From the Margins towards the Centre:
Women in 1970s and 1980s Hollywood:
Part 1 – General Trends
by Peter Krämer
This blog is based on a paper I presented at the second WFTHN international conference, “Doing Women’s Film and TV History”, in April this year. The paper used a range of quantitative indicators and a case study (see next week’s blog) to gauge the changing status of women in the American film industry between the 1960s and the 1980s. After reaching a historical low-point in the late 1960s and early 1970s, the position of women in Hollywood improved dramatically (though never coming even close to parity with men). This improved position was correlated with a return to prominence of what are traditionally regarded as female-oriented genres in the US box office charts and at the Academy Awards, and also with changes in the construction of gender roles in Hollywood movies.
Every year Quigley Publishing asks exhibitors in the United States who they consider to be the top “money-making stars”. Throughout most of the 1960s, the top spot in their annual poll was occupied by a woman – initially Elizabeth Taylor and Doris Day, then Julie Andrews – and on average three out of the top ten stars were women. Towards the end of the decade, this number was reduced to two and women no longer took the top position. In 1970 and 1971 a historical low-point was reached with only one woman in the top ten each year and none ranked above the eighth place. Then, in 1975, Barbra Streisand reached No.2, and again in 1977, when she was joined in the top ten by Diane Keaton.
1977 was, relatively, a (re)turning point. The number of women in the annual top ten went up to three in 1978 and 1979, to four in 1980 and 1981, and then back to two in 1982. The most consistently successful female star of these years was Jane Fonda. She was at no. 8 in 1978, no. 3 in 1979, no. 4 in 1980, no. 5 in 1981 and no. 7 in 1982. In addition to her exalted status as a film star, with a string of critically acclaimed hit movies, Fonda ran her own production company. She used her income from films to fund the political activities she embarked on with her then husband, Tom Hayden, and tended to select film projects that were thematically linked to those activities, while also shaping these projects in line with her political beliefs (see my previous blog on Jane Fonda).
1977 was also a turning point with regards to the success of female-oriented films. Surveys across several decades have consistently shown that women prefer various forms of drama, romantic comedies and musicals, while men list ‘love stories’ and musicals among their least preferred types of film. The main Academy Award winners in the years before 1977 were: the World War II combat movie Patton in 1970, the police procedural The French Connection in 1971, the gangster saga The Godfather in 1972, the crime comedy The Sting in 1973, The Godfather Part II in 1974, the mental hospital drama One Flew Over the Cuckoo’s Nest in 1975, and the boxing movie Rocky in 1976. With the exception of the love interest in Rocky and the antagonist figure Nurse Ratched in Cuckoo’s Nest, women had only small parts in these films.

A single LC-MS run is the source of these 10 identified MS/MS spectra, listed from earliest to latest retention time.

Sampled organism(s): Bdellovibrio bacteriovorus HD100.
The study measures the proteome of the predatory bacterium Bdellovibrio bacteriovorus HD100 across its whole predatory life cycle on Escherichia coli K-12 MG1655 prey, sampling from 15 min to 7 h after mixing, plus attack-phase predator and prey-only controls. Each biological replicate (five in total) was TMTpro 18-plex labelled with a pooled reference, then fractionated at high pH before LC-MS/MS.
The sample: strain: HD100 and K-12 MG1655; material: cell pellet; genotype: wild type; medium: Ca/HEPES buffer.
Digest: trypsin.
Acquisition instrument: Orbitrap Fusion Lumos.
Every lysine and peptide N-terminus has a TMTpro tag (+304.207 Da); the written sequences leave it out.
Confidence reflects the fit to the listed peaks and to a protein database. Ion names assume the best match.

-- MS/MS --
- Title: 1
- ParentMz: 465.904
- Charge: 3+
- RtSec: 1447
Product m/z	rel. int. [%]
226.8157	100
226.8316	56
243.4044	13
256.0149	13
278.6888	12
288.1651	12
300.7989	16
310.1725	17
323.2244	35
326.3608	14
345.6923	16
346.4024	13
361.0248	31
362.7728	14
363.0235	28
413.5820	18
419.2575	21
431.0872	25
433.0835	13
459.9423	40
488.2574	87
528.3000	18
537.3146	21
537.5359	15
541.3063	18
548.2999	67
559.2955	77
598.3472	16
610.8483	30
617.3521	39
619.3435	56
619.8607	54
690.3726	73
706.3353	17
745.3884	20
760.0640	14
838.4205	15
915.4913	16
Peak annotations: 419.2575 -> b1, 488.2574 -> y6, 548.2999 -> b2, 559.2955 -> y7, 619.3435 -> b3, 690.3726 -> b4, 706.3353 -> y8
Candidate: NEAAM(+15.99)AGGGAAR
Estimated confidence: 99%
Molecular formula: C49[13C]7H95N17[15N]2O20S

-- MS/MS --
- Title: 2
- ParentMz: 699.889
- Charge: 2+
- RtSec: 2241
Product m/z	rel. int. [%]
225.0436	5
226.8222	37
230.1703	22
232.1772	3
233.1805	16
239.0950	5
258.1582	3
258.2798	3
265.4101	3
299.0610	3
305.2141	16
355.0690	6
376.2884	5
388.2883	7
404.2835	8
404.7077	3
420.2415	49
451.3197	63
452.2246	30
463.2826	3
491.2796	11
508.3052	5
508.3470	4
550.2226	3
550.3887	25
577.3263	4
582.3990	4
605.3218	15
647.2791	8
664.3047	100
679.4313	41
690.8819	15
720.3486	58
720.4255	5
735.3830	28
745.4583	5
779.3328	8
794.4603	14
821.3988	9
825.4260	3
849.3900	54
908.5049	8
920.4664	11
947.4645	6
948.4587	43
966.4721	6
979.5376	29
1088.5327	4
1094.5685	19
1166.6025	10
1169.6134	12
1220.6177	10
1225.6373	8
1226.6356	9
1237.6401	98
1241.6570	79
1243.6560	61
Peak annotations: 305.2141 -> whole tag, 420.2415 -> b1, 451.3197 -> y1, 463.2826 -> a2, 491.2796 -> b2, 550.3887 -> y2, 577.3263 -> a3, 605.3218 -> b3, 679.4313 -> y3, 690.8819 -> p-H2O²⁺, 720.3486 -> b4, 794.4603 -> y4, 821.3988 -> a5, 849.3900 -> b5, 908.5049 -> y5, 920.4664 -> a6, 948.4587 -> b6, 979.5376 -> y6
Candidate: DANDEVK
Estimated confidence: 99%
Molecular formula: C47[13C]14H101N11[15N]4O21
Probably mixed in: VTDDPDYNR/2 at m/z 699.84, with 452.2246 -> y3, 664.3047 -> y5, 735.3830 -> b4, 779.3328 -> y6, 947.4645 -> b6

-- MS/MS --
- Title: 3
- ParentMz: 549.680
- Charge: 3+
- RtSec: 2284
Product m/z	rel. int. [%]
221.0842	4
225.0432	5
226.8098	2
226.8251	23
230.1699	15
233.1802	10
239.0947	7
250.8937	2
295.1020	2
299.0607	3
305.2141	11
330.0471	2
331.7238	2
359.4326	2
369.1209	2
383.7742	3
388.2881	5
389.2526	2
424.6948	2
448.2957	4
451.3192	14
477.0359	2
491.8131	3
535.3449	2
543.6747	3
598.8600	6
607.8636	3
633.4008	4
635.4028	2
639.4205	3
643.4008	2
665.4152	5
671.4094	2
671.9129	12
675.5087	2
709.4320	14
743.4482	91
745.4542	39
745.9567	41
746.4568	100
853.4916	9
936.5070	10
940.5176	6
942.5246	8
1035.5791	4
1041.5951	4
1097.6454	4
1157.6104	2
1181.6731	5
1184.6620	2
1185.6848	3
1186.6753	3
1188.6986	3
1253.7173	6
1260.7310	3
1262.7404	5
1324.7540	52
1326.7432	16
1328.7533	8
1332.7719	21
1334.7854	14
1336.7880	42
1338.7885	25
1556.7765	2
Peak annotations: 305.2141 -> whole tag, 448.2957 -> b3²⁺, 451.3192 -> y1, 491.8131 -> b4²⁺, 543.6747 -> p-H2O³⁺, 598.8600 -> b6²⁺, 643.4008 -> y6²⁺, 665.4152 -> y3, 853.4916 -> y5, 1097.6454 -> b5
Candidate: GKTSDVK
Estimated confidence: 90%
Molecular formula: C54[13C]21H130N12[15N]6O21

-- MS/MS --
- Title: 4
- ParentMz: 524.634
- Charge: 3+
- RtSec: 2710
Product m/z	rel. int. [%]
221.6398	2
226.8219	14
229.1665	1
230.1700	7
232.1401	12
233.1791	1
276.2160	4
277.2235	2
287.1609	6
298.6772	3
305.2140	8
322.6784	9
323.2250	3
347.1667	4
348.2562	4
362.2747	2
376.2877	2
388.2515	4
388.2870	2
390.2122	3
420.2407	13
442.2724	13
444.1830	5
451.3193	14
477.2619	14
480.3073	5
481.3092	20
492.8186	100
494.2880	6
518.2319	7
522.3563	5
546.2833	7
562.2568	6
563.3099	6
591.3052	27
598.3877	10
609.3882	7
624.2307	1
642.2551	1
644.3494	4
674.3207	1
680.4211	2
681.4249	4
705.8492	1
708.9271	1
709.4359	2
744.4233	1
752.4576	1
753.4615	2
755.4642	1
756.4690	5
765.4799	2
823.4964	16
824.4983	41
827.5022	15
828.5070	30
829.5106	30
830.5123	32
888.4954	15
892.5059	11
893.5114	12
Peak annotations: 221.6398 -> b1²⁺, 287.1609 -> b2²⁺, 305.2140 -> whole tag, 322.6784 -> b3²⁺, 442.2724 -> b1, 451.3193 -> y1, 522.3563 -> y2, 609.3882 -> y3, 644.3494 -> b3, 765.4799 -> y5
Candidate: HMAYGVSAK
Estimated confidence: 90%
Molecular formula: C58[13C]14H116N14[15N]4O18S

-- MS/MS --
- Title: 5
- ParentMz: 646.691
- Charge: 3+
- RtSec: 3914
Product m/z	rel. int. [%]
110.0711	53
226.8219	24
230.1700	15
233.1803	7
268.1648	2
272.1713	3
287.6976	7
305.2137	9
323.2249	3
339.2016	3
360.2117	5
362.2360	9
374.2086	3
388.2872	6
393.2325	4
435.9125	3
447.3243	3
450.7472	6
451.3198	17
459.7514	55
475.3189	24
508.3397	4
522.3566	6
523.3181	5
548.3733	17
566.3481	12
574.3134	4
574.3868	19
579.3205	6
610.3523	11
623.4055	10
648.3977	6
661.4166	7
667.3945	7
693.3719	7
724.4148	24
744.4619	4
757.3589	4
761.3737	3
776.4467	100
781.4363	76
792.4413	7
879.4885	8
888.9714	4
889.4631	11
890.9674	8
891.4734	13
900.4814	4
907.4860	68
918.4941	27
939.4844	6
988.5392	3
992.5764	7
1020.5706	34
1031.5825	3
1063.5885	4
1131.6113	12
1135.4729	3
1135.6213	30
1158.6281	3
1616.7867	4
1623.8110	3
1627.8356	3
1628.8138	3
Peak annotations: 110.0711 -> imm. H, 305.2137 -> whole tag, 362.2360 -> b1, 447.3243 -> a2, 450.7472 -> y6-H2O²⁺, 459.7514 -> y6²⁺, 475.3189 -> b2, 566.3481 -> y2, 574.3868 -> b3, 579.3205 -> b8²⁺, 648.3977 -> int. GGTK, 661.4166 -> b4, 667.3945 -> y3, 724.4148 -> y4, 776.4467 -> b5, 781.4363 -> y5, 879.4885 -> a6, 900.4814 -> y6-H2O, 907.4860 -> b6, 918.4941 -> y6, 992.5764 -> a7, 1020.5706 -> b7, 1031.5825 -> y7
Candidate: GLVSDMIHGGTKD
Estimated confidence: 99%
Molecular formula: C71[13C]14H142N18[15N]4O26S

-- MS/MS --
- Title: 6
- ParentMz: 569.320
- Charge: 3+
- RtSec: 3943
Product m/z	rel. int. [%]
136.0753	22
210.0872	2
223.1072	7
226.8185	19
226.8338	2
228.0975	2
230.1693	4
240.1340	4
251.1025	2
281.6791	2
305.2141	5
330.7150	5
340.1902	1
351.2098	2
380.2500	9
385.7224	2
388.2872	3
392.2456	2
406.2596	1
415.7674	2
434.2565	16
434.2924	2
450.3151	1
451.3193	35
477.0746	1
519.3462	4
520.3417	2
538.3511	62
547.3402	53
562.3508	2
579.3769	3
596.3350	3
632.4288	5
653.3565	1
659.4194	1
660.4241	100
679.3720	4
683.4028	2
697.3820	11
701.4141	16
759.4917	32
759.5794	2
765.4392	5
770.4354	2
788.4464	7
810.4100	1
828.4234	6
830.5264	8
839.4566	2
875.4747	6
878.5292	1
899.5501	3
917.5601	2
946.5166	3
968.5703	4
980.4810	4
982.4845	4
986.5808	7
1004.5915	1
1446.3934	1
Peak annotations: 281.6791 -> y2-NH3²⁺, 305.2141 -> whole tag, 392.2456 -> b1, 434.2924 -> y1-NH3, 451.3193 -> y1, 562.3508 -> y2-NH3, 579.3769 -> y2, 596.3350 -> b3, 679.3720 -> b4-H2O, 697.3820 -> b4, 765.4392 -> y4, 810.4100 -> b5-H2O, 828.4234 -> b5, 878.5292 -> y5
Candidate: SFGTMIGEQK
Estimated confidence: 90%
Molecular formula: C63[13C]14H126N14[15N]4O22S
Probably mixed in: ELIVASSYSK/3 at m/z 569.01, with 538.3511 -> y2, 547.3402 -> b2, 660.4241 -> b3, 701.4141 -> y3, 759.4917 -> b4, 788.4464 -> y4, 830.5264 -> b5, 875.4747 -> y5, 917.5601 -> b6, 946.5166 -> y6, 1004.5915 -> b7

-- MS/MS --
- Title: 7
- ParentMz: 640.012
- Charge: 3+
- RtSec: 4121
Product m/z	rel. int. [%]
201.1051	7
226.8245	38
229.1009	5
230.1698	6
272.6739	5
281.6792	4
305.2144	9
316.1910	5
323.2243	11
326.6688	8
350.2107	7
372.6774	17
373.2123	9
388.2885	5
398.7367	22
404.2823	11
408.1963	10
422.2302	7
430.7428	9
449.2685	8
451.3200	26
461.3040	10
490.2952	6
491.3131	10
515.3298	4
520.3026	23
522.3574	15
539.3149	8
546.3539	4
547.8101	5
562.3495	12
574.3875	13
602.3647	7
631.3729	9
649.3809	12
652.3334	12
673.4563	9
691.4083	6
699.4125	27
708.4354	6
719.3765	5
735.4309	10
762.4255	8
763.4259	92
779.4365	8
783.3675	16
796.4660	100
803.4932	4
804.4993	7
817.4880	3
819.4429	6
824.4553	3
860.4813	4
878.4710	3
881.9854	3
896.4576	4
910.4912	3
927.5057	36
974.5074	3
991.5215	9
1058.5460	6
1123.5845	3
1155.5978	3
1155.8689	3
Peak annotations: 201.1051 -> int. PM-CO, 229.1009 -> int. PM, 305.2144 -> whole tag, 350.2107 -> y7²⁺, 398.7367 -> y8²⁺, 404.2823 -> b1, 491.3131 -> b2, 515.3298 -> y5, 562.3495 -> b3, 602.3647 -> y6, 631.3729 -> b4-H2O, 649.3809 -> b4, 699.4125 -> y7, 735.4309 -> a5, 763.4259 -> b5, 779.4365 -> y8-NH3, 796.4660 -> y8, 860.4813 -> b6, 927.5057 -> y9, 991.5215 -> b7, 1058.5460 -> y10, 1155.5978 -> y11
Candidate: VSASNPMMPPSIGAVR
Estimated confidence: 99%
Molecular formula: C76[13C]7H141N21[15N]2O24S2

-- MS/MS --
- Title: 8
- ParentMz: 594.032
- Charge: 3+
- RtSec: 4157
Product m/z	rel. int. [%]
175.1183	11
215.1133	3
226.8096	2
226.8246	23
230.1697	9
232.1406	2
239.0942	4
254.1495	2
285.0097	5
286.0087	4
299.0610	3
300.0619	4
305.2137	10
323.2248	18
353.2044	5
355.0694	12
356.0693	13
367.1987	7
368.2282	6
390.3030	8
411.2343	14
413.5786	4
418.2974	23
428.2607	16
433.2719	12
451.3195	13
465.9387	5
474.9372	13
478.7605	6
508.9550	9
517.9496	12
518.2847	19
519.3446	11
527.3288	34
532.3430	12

By contrast, the main Oscar winners from 1977 onwards were: the romantic comedy Annie Hall in 1977, the two relationship-focused Vietnam dramas Coming Home and The Deer Hunter in 1978, the family dramas Kramer vs. Kramer, Ordinary People and Terms of Endearment in 1979, 1980 and 1983, the historical dramas Chariots of Fire, Gandhi and Amadeus in 1981, 1982 and 1984, and the romantic historical drama Out of Africa in 1985. At the same time, there was – in comparison to the years before 1977 – an overall increase in the number of musicals, romantic comedies, family dramas and costume dramas among the annual top ten box office hits. Most (but not all) of these films had female stars receiving first or second billing, and there were even a few highly successful female ensemble pictures like Nine to Five (1980) and The Color Purple (1985).
In this period, too, on the production side, Sherry Lansing, who rose higher than any other woman before within Hollywood’s studio hierarchies, was closely involved with Kramer vs. Kramer, the biggest hit of 1979 and a multiple-Oscar winner, almost completely sweeping the top categories; and Fatal Attraction, the second biggest hit of 1987 which received six Oscar nominations, almost all of them in the top categories. To what extent, then, was Hollywood’s reorientation driven by women in the film industry, like Lansing and Jane Fonda?
The role of women in Hollywood since the 1960s has been the focus of several books, most notably Rachel Abramowitz’s Is That a Gun in Your Pocket? Women’s Experiences of Power in Hollywood (2000) and Mollie Gregory’s Women Who Run the Show: How a Brilliant and Creative New Generation of Women Stormed Hollywood (2002). These books outline the careers of large numbers of women ranging from producers and studio executives to actors and directors, discussing their basic approach to their work, major career decisions and their involvement with particular films.
These two books compare interestingly with Peter Biskind’s almost exclusively male-focused study Easy Riders, Raging Bulls: How the Sex-Drugs-and-Rock’n’Roll Generation Saved Hollywood (1998). Such a comparison suggests very strongly that, by and large in Hollywood, women on the production side relate very differently to female colleagues than men do to women, with an emphasis on support and fair competition rather than outright exploitation. They are more interested in female characters than men are and often aim to move them to the centre of their films. They highlight different qualities in their films. Linda Seger comments on her interviews with a wide range of Hollywood women: “Character, behaviour, emotions, and relationships are emphasised over and over again by women filmmakers.”
Studies of women in Hollywood also provide…